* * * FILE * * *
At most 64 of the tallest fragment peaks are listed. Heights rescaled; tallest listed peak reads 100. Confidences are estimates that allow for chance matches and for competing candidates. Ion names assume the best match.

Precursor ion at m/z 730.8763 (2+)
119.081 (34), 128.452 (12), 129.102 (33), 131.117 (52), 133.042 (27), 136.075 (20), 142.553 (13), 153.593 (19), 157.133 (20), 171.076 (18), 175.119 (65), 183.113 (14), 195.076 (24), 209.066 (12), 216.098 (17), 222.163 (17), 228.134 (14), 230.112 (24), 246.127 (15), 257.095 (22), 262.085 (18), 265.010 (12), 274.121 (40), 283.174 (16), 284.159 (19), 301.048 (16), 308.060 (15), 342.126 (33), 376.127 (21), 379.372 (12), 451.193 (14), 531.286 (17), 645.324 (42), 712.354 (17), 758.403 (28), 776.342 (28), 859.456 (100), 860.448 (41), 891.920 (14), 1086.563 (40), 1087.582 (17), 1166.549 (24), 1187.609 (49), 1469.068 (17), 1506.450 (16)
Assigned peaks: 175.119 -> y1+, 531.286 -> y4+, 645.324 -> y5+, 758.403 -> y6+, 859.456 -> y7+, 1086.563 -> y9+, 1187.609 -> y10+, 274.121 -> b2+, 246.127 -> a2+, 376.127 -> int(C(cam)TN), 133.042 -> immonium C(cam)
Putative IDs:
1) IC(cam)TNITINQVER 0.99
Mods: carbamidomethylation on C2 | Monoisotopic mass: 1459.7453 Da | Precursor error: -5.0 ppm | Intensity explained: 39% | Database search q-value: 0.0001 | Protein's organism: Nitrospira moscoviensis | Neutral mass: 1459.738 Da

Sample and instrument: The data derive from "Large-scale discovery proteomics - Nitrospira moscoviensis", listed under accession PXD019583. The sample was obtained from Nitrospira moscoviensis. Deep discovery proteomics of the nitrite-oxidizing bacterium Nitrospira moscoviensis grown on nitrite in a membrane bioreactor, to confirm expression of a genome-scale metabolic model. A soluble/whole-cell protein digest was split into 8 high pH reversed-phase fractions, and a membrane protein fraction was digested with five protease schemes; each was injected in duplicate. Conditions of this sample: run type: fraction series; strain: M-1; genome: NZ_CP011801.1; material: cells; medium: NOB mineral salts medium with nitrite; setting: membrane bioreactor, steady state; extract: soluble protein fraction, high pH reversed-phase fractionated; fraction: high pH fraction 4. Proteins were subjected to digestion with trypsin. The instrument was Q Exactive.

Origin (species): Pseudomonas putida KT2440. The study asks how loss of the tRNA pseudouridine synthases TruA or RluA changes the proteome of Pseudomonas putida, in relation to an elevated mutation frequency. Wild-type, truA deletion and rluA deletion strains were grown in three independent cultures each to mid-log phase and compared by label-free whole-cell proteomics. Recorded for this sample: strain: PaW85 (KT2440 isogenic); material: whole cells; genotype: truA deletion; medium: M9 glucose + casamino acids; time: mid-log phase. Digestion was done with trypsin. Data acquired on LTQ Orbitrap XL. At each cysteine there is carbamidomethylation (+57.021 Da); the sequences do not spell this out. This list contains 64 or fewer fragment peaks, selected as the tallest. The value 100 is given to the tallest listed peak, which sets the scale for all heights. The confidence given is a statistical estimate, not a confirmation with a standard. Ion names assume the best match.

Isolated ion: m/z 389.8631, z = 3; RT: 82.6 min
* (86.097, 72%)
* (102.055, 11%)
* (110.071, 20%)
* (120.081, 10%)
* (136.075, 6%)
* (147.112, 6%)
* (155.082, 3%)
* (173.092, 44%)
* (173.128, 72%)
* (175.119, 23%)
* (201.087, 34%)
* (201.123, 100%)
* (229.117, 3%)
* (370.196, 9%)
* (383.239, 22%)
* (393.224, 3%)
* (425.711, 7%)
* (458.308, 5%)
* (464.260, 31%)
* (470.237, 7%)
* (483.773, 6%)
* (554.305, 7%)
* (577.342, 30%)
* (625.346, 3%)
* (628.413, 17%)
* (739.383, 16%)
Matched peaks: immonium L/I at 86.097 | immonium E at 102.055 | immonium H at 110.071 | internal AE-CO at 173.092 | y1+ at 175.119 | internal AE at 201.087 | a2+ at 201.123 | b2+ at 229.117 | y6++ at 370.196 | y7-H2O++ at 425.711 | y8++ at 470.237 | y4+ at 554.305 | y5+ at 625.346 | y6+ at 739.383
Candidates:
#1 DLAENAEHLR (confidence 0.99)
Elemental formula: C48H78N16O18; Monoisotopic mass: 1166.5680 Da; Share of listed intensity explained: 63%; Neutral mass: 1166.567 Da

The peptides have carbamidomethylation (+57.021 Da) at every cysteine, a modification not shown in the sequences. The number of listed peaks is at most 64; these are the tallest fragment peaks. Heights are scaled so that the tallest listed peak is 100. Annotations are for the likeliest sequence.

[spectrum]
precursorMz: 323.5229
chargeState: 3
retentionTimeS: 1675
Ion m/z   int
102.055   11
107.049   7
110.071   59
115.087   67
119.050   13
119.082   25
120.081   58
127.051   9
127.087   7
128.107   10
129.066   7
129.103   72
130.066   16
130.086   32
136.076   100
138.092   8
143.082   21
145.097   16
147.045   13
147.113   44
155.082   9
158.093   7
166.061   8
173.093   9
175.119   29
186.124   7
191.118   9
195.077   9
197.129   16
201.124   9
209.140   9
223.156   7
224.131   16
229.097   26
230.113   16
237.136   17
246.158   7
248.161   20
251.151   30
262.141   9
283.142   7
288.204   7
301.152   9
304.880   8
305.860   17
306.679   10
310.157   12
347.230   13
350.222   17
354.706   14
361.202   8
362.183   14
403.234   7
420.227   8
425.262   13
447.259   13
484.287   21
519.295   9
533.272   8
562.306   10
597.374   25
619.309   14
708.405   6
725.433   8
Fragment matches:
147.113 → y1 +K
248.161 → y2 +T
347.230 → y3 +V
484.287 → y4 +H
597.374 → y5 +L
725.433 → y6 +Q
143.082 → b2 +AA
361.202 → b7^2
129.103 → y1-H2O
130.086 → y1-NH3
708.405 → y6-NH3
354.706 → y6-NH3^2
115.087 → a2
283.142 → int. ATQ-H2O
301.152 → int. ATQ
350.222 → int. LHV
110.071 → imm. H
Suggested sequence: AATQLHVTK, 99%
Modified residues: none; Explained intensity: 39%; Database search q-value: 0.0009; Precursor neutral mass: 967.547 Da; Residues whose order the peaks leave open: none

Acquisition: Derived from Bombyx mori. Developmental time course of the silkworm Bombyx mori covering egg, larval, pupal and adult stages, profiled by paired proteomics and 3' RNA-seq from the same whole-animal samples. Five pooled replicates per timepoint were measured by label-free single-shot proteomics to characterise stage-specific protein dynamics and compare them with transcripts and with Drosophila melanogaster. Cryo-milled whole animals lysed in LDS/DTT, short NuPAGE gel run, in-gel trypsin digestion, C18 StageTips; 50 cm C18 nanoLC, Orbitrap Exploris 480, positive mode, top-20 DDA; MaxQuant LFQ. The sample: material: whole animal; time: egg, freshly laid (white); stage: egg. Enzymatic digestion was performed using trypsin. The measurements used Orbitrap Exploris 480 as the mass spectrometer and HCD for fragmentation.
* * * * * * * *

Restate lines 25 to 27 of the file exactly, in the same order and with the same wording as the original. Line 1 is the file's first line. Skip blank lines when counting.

* (383.239, 22%)
* (393.224, 3%)
* (425.711, 7%)